Take garden planters and fill with the ever popular Mums. Each fall all nursery and garden centers are full of them. Use deep dark bright colors in red, orange and yellow. Fill in around the containers with gourds, pumpkins and evergreen plants. At seasons end transplant them to the yard or other smaller planter pots. Enjoy for several more seasons until they outgrow their containers and then re-pot.
Create the garden that is best suited to your surroundings. Here are a few tips how.....
Gardening in containers can be as easy or as complex as you want to make it. The possibilities for combinations are only limited by the gardener's imagination. Just about any plant that grows in the ground will thrive in a pot, and it's worthwhile to note that some of the more invasive plants that you normally wouldn't introduce into your yard can be grown within the confines of acontainer. Let's start with looking at your environment:
Going for formal: As far as choices, a formal area tends to be symmetrical in form with orderly rows of containers regularly spaced in traditional or classical garden planters. Always neat, tidy the overall look can be very effective and impressive, it usually requires a lot of maintenance. Patterns may vary from style to style but symmentry is preferred. You don't need a huge formal home and garden area to achieve this effect. The styling is much more important.
Going for informal: In this type of setting, the plants develop their natural shapes and are arranged more irregularly or casually. You will find more curved lines and shapes that flow and are not rigid. Few straight edges or geometric forms will make up the planters with a more relaxed and comfortable feel. This type is a lot less demanding with maintenance.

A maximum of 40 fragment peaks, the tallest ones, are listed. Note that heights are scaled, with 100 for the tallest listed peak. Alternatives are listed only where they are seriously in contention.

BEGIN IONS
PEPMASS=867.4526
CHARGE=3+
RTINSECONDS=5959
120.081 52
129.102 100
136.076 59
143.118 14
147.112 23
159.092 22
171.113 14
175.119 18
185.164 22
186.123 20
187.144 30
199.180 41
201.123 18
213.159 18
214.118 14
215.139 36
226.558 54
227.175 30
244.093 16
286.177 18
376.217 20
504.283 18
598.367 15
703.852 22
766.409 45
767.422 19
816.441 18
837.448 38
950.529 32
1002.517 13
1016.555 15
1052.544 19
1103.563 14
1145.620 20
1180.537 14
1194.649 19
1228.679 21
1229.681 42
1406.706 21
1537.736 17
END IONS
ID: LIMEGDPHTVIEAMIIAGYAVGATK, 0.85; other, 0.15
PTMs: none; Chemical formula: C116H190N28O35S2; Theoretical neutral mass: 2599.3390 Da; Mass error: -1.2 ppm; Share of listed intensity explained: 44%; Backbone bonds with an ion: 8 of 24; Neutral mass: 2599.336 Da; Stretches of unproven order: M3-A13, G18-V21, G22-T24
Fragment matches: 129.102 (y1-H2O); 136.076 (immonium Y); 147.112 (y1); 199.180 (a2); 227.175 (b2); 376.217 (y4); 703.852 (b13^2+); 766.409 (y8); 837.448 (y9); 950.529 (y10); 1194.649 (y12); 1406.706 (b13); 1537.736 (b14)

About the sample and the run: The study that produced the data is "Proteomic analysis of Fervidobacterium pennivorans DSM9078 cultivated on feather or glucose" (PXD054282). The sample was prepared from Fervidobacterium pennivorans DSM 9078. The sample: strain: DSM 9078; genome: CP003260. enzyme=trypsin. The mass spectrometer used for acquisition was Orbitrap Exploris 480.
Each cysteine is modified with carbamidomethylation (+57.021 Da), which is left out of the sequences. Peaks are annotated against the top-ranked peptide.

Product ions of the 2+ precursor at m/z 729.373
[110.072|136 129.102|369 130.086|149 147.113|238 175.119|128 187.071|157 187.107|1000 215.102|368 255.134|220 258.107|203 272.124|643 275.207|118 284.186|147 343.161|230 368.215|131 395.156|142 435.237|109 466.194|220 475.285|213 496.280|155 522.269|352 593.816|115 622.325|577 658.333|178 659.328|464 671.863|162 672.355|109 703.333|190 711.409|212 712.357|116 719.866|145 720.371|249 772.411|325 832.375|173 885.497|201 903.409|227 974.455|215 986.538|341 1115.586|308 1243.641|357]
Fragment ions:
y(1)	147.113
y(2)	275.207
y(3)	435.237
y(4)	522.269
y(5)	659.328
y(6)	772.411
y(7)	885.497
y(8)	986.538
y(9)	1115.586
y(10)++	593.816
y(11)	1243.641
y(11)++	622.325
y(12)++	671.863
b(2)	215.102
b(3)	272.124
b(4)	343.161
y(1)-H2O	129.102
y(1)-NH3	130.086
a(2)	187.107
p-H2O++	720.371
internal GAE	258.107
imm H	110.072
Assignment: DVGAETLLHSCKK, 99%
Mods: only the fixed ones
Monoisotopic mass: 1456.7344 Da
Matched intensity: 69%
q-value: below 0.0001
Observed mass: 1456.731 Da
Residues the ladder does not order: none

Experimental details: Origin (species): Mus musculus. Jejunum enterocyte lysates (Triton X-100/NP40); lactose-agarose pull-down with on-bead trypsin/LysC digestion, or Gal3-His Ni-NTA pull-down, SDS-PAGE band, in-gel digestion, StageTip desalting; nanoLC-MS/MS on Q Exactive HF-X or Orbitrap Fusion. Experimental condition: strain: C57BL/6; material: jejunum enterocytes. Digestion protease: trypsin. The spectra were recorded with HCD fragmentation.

Other types would be Natural, Southwestern, country or modern. Try creating an eastern garden with an Asian flair or a Grecian garden with pedestals and flowing ivy. When it comes to style options you can go cottage, English or colorful.
Here are a few things to ponder before you begin.
How do you currently use your yard?
If you have pets or kids will the design need to be safe?
It's time to spruce up your outdoor dining spaces with planted pottery as centerpieces. It's easy and fun to do. We offer a few suggestions here to help out and get your creative juices flowing!
The best place to start is by asking yourself a simple questions. How long will I be using this container and need for it to look good? If you want it to look it's best for a few weeks then you need to consider the type of plant materials your are going to use in the potted arrangement.
If your masterpiece needs to be a show stopper for a single event or for just a few days then almost any plant materials will work. You may as well go for something outstanding for that one event.
When choosing plants for these decorative containers, consider the water they will need, the type of container size and style they will do best in and how much sunlight they will require. Try to put the same types of plants together so that their needs are similar and taking care of them is easier.
Now is the fun time to select the container. Try to protect your table surface with a saucer, pot feet or a piece of cork. Use a decorative and colorful container when working with evergreens and one color plants. When you are using a colorful bouquet of flowers then you can go with a plain container or terracotta color. The plants and flowers don't need the added help of a bright container.
We like to use a piece of plastic wrap to line the interior of any container to help with water condensation. Also consider the root system on the flowers or plants your using when deciding how deep the planter needs to be. The main point to consider is how long you want it to last when making the decision on the arrangement. Then let the container take the lead when it comes to how flashy to make the arrangement.